The Kamo (Duck) was presented in a nice, hot bowl of Duck Soup, which was used in lieu of the normal Tsuyu dipping sauce. Their Kamo Soup was wonderfully fragrant, with Green Onions and Cilantro adding a fresh, herbally note to each bite of the Soba that was dipped in. It was a tad too salty unfortunately. Their Soba Noodles tasted the same as the first visit, but dipping it into a hot broth helped to soften the Soba a bit more than their regular Zaru Soba presentation.

The other dish we tried was offered as part of their Lunch Specials menu: So-su Hirekatsu Don Setto to Mizore Soba (Fried Berkshire Pork Tenderloin Rice Bowl with Marinated Salmon Caviar with Grated Daikon Radish over Buckwheat Noodles).

The Mizore Soba was Yabu's counterpart to Ichimian's Mentai Oroshi Soba (Marinated Pollock Fish Roe, Grated Daikon Radish Soba Noodles). The Ikura (Salmon Roe) used in Yabu's dish was decent - not bad, but nothing outstanding - with each bite of the Ikura bursting with its inherently salty liquid center. When eaten with the Buckwheat Noodles and Grated Daikon, it balanced out a bit more, but was still saltier than what I'd prefer. Ultimately, Ichimian's use of Mentaiko is a better choice, but this is still a nice healthy dish that's a better option for those looking for something more flavorful than the regular Zaru Soba.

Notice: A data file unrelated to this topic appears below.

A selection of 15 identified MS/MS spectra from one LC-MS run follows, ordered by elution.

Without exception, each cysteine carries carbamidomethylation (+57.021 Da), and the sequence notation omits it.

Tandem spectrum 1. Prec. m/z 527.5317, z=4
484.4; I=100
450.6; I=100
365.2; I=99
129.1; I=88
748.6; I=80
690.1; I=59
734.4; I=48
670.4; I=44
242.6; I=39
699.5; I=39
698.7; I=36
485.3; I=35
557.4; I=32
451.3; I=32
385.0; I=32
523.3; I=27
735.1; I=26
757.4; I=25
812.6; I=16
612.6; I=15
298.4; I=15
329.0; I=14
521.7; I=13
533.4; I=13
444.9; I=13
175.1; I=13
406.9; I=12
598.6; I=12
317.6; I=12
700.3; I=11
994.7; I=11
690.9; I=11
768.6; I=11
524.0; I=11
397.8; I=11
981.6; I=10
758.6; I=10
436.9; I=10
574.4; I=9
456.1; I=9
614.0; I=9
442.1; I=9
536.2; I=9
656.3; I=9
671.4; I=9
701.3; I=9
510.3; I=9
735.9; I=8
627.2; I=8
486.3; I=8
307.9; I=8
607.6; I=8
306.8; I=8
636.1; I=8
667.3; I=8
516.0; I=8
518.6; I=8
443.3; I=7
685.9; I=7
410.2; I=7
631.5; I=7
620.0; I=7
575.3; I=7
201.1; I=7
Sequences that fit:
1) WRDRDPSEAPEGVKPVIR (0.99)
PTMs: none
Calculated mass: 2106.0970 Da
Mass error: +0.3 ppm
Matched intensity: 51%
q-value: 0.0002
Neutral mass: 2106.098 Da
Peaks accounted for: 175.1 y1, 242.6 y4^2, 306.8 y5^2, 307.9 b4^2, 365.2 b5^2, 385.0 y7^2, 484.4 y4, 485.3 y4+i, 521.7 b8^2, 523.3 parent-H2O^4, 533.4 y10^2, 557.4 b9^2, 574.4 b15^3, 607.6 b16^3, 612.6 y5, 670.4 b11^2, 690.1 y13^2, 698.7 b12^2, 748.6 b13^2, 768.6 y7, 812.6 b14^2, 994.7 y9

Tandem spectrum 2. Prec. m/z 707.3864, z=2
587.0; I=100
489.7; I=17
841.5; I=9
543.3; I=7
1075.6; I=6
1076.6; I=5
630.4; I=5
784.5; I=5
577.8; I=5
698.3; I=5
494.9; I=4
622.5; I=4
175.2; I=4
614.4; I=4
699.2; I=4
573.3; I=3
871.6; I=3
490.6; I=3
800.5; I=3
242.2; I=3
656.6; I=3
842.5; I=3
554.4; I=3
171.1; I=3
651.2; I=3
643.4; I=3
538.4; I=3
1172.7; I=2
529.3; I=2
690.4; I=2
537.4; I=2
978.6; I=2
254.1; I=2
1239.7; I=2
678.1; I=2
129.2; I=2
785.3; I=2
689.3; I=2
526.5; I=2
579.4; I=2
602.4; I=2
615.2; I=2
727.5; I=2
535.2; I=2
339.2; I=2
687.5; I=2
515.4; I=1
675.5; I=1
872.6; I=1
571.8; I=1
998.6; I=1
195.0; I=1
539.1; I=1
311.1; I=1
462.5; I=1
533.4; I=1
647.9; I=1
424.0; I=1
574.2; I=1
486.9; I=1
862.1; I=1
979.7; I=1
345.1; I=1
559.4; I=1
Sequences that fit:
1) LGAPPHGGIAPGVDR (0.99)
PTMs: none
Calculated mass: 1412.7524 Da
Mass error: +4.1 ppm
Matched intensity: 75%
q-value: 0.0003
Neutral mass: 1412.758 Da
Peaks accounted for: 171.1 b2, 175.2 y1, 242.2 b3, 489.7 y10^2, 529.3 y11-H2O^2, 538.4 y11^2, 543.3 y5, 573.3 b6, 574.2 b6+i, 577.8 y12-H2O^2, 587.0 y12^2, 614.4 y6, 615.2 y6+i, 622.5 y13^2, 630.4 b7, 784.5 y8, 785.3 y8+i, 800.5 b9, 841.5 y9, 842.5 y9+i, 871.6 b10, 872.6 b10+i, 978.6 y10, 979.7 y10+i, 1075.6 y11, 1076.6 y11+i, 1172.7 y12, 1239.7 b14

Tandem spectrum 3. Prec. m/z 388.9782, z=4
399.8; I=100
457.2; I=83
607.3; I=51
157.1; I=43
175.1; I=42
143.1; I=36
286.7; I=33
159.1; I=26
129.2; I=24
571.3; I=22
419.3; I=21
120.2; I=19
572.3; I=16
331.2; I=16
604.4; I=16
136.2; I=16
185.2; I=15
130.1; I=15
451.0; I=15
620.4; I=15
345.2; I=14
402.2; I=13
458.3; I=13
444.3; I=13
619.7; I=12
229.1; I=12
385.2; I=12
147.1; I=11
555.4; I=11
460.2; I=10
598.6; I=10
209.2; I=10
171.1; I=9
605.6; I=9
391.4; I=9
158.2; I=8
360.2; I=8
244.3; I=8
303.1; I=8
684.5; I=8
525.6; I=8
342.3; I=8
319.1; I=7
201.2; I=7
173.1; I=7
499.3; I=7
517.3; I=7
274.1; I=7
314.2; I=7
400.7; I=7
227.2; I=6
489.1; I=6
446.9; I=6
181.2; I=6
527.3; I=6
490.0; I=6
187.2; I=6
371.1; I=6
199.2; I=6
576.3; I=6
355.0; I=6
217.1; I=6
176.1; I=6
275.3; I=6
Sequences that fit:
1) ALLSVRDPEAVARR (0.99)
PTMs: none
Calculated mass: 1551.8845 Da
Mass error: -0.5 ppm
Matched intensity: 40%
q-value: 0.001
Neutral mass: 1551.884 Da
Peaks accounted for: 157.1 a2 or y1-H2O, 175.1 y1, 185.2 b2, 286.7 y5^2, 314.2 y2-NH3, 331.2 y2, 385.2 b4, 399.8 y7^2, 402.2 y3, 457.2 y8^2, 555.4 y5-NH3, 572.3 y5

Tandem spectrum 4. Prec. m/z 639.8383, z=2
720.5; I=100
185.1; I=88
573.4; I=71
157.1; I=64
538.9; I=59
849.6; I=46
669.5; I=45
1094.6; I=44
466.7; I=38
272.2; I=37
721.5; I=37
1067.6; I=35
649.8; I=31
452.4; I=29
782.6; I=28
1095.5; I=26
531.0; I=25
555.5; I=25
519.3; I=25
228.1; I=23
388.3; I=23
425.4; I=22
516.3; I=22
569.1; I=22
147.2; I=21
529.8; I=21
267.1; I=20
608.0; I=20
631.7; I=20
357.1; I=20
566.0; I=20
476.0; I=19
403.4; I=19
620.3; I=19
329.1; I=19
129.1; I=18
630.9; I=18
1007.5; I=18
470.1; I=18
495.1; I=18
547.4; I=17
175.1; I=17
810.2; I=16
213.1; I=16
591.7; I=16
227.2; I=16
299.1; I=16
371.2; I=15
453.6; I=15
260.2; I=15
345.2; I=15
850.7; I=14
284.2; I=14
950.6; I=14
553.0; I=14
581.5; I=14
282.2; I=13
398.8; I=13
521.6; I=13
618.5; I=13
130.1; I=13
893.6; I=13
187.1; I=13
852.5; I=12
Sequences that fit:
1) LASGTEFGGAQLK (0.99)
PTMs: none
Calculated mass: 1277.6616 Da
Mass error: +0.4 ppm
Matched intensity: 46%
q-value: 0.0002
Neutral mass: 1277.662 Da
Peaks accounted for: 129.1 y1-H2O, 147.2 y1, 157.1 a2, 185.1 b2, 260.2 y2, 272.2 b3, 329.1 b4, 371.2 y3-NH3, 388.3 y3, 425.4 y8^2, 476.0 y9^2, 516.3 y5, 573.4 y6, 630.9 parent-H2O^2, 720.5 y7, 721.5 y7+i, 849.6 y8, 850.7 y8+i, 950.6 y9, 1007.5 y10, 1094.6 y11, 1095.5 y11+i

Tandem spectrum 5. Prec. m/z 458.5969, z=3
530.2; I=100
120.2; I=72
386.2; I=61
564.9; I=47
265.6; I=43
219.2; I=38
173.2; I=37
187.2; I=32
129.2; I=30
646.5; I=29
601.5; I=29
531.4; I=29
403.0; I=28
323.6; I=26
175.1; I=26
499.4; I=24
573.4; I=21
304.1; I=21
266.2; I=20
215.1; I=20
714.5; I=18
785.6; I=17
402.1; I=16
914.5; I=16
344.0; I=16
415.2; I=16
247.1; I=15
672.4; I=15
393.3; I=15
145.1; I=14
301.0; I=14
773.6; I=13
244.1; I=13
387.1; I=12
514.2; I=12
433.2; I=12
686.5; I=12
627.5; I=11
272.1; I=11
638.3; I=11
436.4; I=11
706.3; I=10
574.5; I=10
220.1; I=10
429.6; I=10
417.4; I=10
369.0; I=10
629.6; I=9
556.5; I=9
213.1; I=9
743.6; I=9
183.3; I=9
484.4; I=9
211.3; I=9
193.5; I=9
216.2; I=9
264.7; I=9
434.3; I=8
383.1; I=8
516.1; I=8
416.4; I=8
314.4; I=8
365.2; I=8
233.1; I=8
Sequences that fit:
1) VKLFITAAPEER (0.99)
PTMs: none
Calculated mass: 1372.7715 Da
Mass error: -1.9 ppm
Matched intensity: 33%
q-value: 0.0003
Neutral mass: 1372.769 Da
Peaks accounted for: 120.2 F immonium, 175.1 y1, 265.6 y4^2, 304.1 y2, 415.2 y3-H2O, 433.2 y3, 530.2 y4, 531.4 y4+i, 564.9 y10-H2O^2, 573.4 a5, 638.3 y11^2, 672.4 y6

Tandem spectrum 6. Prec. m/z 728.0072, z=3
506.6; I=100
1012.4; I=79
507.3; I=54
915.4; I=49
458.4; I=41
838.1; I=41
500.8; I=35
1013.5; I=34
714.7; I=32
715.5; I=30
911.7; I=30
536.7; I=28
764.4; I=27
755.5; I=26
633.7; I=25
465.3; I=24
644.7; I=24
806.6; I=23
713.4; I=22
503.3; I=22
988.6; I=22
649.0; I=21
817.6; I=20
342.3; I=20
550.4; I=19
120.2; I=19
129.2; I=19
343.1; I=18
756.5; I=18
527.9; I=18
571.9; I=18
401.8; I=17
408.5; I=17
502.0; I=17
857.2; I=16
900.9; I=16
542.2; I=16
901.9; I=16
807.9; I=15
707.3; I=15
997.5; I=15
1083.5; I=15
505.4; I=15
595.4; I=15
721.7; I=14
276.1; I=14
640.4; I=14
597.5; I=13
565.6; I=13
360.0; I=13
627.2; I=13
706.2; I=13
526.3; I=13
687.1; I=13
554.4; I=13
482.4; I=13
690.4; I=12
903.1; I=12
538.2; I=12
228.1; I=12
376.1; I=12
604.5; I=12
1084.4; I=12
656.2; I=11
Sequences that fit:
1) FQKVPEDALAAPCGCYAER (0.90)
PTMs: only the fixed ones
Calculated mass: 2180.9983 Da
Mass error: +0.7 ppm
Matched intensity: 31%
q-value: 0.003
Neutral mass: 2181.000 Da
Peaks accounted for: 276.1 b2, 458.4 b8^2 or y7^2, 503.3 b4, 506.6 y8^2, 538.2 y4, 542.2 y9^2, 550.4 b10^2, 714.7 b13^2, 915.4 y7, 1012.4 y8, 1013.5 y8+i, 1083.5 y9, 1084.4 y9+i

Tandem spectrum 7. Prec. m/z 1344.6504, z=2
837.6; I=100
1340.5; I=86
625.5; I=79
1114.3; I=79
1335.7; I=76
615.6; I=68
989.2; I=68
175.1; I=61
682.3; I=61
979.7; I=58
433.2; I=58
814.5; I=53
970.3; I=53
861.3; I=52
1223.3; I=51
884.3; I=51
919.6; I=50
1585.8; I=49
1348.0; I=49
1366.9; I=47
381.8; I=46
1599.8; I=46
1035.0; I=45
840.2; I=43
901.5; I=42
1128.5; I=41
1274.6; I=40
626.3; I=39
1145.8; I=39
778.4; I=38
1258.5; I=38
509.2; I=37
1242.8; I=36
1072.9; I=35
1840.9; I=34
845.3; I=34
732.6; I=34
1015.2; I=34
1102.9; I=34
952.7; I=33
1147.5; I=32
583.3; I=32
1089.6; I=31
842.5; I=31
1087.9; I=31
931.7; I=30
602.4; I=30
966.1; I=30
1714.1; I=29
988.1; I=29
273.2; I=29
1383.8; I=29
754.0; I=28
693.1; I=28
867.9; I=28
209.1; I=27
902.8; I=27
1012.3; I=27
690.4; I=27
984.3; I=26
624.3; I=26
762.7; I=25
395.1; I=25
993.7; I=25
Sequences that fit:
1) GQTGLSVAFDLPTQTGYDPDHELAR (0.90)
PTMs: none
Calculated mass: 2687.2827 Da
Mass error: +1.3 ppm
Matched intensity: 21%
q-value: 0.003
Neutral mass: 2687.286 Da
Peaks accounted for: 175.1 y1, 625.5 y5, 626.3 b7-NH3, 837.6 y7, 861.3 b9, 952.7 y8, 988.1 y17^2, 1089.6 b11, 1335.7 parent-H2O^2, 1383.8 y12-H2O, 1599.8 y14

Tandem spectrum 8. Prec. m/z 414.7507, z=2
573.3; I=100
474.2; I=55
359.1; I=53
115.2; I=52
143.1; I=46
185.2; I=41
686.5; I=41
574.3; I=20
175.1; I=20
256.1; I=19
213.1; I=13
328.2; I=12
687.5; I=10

The Soba Noodles themselves were just like the first visit: Slightly chalky, and lacking the wonderful bite and texture that Ichimian's version exhibits.

The Hirekatsu Don (Fried Berkshire Pork Bowl) was surprisingly decent: A good, tender cut of Berkshire Pork, with a nice outer crust. The fried breading tasted of older oil, and it fell off the Pork rather quickly, which isn't ideal. Otherwise, it was a nice option for those looking for something in addition to the Soba Noodles.

Service was to be expected at a Soba eatery, with us having to get the server's attention to refill Hot Tea, or for any of our other needs. They were attentive, but not proactive (for example, I had to ask for the Soba-yu, even though the Soba was finished and they could see that we were finished). Their Hot and Cold Noodles range from $6 - $16. For two visits, we averaged about ~$11 per person (including tax and tip).

Yabu (on Pico) provides some decent Teuchi (Handmade) Soba Noodles at a generally good price. Made fresh every day, they are one of only a few restaurants around L.A. that make their own Soba Noodles on the premises. While they fall short when compared to Otafuku, and especially Ichimian (Honten), if you're in the mood for some simple, refreshing Soba and happen to be in the area, Yabu is worth a visit.

Rating: 7.0 (out of 10.0)

Yabu Restaurant
11820 W. Pico Blvd.
Los Angeles, CA 90064
Tel: (310) 473-9757

Hours: [Lunch] Mon - Sat, 12:00 p.m. - 2:30 p.m.
[Dinner] Mon - Sat, 6:00 p.m. - 10:30 p.m.
Sun, 6:00 p.m. - 10:00 p.m.


Secret Asian Man said...

Thanks for reviewing this place. Its under-rated for sure. But is it your favorite soba place in LA?

Exile Kiss said...

Hi secret asian man,

Thanks. No, Yabu isn't my favorite. If you missed the Hyperlink in the review, my favorite by far is Ichimian (Honten) in Torrance. Reviewed here: